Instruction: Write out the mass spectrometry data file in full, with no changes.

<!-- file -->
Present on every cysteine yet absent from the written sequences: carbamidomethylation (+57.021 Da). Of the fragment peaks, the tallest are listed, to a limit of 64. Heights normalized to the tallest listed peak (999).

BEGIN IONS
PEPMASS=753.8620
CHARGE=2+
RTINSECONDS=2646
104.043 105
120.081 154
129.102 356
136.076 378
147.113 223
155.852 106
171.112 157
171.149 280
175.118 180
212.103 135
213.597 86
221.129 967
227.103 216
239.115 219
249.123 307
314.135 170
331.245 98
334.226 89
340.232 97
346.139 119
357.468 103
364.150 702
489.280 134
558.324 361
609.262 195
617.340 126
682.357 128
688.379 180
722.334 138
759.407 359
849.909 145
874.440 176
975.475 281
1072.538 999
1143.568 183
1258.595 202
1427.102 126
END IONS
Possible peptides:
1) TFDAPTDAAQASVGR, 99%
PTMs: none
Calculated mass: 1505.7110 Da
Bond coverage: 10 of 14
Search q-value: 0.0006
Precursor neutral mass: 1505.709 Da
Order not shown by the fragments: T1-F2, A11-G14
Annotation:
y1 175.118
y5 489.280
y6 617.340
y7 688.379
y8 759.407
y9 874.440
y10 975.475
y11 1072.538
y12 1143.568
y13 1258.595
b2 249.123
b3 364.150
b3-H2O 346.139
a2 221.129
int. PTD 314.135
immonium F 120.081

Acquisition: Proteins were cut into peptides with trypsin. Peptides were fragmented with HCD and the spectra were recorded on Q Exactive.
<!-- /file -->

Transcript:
Present on every cysteine yet absent from the written sequences: carbamidomethylation (+57.021 Da). Of the fragment peaks, the tallest are listed, to a limit of 64. Heights normalized to the tallest listed peak (999).

BEGIN IONS
PEPMASS=753.8620
CHARGE=2+
RTINSECONDS=2646
104.043 105
120.081 154
129.102 356
136.076 378
147.113 223
155.852 106
171.112 157
171.149 280
175.118 180
212.103 135
213.597 86
221.129 967
227.103 216
239.115 219
249.123 307
314.135 170
331.245 98
334.226 89
340.232 97
346.139 119
357.468 103
364.150 702
489.280 134
558.324 361
609.262 195
617.340 126
682.357 128
688.379 180
722.334 138
759.407 359
849.909 145
874.440 176
975.475 281
1072.538 999
1143.568 183
1258.595 202
1427.102 126
END IONS
Possible peptides:
1) TFDAPTDAAQASVGR, 99%
PTMs: none
Calculated mass: 1505.7110 Da
Bond coverage: 10 of 14
Search q-value: 0.0006
Precursor neutral mass: 1505.709 Da
Order not shown by the fragments: T1-F2, A11-G14
Annotation:
y1 175.118
y5 489.280
y6 617.340
y7 688.379
y8 759.407
y9 874.440
y10 975.475
y11 1072.538
y12 1143.568
y13 1258.595
b2 249.123
b3 364.150
b3-H2O 346.139
a2 221.129
int. PTD 314.135
immonium F 120.081

Acquisition: Proteins were cut into peptides with trypsin. Peptides were fragmented with HCD and the spectra were recorded on Q Exactive.